Cancerfighter’s Weblog

Alternative cancer therapies and ideas

Archive for April, 2012

The Great Debate: Is Dying of Cancer Optional?

Posted by Jonathan Chamberlain on April 24, 2012

Is Dying of Cancer Optional?

I know for a fact that for many people – people who have lost loved ones to cancer – this question will seem grotesque.

But the fact that many people have died of cancer doesn’t mean that cancer is not curable. It is. It also doesn’t mean that the ways by which cancer can be cured are not known.

It is my belief that there are many ways of curing cancer – and that we know what they are. We may not have ‘proof’ but that’s something else again (a whole kettle of worms!)

No-one is saying that each ‘cure’ is 100% effective. But if these ways do cure cancer – even for a few –  then it stands to reason that the more of these ways that you commit yourself to, the better your chances of recovering and becoming cancer-free again. The decision not to seek these ways out is a choice. The decision not to do them is a choice.

It is my calculation that if there is any substance at all  to all the anecdotal stories (personal experiences are always categorised as ‘anecdotal’)  that have come my way then if you commit yourself to 10-12 therapies then you are boosting your chances of  recovering to well above 90%

I have listed well over 100 possible therapies in my book The Cancer Survivor’s Bible – for details.

So, not doing these therapies is a choice – if  you know about them. No knowing about them may be the result of a decision not to look for them – which is a choice. Unfortunately,  for some people, the idea that there might be something they can do beyond what their doctors suggest is simply not something they are aware of. Or they lack the confidence to explore these areas.

The question is: how can we spread this message?

It’s spreading fast but still I am finding very intelligent people completely disregarding natural approaches (because they are ‘unscientific’ or because they are in thrall to their doctors (and I completely understand why they would be, it’s a natural response to the supposed authority of Medicine)). That’s the choice they have made. They have to live with the consequences.

So let’s debate this question: Is dying of cancer a matter of personal choice? What do you think?

New thoughts

Since posting this, I have been slightly uncomfortable that I have put this question in a way that will appear to be a matter of willingness (willingness to search out options) but I do understand that cancer, for the person who has the cancer, is an existential issue, and for those who have not gone through the journey and embraced their fate, a matter of profound fear. On top of that cancer carries with it its own physical burden – and there is the issue of having the energy and the commitment to persevere with a life prolonging strategy. So there is no moral issue, no suggestion of blame, attached to the question.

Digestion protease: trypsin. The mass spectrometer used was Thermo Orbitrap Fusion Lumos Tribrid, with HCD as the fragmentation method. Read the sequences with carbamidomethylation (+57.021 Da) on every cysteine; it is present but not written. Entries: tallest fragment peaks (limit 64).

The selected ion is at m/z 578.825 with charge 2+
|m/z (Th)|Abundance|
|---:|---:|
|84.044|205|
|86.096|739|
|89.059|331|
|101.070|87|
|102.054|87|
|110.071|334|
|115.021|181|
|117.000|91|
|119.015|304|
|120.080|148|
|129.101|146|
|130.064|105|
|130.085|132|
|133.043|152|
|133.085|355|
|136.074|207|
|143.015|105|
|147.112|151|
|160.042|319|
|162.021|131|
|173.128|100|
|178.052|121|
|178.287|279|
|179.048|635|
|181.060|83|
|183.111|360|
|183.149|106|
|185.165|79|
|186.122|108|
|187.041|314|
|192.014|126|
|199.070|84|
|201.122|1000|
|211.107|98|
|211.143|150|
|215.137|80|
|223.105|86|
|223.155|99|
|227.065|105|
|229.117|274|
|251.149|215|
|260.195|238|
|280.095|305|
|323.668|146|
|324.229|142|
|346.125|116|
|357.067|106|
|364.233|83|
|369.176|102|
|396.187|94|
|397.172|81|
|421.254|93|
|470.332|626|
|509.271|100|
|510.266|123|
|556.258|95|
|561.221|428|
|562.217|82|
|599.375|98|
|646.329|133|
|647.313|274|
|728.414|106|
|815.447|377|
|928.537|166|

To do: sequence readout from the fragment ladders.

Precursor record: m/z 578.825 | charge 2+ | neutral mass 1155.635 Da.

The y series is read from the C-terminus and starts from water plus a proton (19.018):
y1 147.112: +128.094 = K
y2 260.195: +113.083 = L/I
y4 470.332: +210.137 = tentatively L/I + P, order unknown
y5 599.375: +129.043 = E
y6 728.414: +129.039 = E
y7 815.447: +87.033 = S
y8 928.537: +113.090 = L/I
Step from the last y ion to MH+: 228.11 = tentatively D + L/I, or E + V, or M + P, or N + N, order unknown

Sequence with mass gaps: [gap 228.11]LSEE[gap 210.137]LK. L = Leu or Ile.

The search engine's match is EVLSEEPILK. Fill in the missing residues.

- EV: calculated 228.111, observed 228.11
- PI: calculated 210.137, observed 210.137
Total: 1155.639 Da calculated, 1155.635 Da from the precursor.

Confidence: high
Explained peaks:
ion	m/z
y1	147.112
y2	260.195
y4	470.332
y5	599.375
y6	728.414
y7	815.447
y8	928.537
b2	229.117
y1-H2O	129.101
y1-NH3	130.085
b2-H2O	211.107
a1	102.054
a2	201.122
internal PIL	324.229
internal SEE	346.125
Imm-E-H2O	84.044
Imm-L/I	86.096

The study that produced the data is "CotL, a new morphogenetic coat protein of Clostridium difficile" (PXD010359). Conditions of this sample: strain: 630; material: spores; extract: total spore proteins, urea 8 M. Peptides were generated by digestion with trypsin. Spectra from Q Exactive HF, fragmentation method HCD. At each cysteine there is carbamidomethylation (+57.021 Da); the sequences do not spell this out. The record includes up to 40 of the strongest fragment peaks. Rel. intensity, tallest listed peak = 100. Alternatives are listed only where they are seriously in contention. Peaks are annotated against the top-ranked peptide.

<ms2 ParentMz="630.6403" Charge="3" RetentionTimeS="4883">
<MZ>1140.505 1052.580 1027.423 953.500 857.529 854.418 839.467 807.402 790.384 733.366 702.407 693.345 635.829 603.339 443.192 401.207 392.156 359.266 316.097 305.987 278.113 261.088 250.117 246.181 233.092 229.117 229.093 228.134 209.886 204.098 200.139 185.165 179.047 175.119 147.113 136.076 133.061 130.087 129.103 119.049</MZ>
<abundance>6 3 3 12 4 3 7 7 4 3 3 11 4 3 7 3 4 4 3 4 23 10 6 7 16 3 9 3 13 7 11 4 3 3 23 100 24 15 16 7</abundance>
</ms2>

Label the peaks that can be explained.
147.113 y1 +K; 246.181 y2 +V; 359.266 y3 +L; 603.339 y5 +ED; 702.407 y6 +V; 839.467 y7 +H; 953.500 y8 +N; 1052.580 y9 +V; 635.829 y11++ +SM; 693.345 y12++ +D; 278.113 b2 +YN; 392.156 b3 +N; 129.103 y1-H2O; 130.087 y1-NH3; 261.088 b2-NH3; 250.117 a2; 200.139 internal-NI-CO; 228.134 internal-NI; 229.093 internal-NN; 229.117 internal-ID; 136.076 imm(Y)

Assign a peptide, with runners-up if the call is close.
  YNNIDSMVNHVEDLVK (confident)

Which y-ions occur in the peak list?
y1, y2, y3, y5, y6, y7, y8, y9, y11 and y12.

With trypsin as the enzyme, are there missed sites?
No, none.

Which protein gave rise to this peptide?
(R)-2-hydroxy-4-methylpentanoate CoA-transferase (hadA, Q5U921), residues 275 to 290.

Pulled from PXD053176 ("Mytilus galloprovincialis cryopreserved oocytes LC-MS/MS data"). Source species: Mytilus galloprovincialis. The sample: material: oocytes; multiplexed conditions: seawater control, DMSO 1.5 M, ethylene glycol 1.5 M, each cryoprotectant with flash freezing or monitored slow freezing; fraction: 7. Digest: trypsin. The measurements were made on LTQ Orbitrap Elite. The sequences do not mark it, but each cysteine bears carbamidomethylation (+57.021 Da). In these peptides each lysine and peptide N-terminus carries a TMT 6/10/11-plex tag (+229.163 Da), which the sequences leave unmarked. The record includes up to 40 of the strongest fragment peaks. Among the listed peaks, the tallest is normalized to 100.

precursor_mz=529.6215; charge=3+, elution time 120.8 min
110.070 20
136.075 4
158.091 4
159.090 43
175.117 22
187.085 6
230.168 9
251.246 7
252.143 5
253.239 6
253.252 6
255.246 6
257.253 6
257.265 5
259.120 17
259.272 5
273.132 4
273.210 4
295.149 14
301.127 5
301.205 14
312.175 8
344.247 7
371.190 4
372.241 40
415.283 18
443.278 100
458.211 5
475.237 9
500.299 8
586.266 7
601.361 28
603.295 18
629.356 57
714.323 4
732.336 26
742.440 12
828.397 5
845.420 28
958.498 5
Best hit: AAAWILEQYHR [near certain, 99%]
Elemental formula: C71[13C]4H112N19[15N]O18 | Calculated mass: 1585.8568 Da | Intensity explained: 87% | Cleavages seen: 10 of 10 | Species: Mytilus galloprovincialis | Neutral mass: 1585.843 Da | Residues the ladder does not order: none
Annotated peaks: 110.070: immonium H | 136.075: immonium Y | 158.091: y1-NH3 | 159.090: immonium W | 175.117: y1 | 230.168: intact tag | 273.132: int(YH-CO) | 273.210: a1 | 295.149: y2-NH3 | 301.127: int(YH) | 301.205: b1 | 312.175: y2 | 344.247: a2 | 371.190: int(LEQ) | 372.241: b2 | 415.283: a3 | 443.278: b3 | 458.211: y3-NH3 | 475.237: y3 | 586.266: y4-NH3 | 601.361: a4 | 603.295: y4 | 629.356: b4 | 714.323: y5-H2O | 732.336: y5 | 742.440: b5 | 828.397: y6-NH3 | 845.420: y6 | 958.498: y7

Finally, in relation to what I have called ‘the journey’ , Sheryl Malin, wrote the following  (on my Facebook Cancer Recovery site) which is so wonderfully expressed that I will leave it to say what it has to say:


It’s impossible, said pride. It’s risky, said experience. It’s pointless, said reason. Give it a try, whispered the heart. It’s early in the morning and this message came to me. I fear no more for I have managed the cancer. I trusted my heart to find another way to treat my cancer other than cut, poison, and burn. I also realized without having cancer I would have not met these amazing people that have taught me so much about life and I would have never experienced Mexico and their culture.

Through taking a detour in the road, I have better knowledge and have tried to educate others on other ways to control cancer. Through my journey I have been sharing my personal healing process in hopes that maybe your heart is whispering to you like it did me.

Through the knowledge that I have gained, I do not fear the unknown, I look past that and take each day with a grain of salt. The future will be full of experiences that will not be impossible for I took something bad and made it good. We all deserve to follow our hearts and choose our own journey, but first we have to research the unknown.

Research and you will find that life is not pointless. Your mind will grow full of hope and your journey will continue for many years.

To finish I must say that with our hearts we can change our fear of the unknown and give hope to our future. Enjoy the now, for the future depends on it.

Sheryl has a blog at

Note: The Cancer Survivor’s Bible   is now out – 550 pages of discussion, analysis and therapies –

“You have succeeded in making a complicated subject accessible.”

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Testimonials for The Cancer Survivor’s Bible

Posted by Jonathan Chamberlain on April 24, 2012

Some Testimonials for Cancer: The Complete Recovery Guide (Now also known as The Cancer Survivor’s Bible)

“I now can recommend your book to the people in my support group, as “the” book to read.,…The book is more precious than gold!”  –Richard Thompson

Mr. Chamberlain has a voice that is at once humble and powerful. I like writers that cut to the chase, and then do not skimp on the practical details…and I really like his attitude. He speaks from the heart, but clearly wants you to use your head. Good combination.      – Andrew Saul PhD.  The DOCTOR YOURSELF NEWSLETTER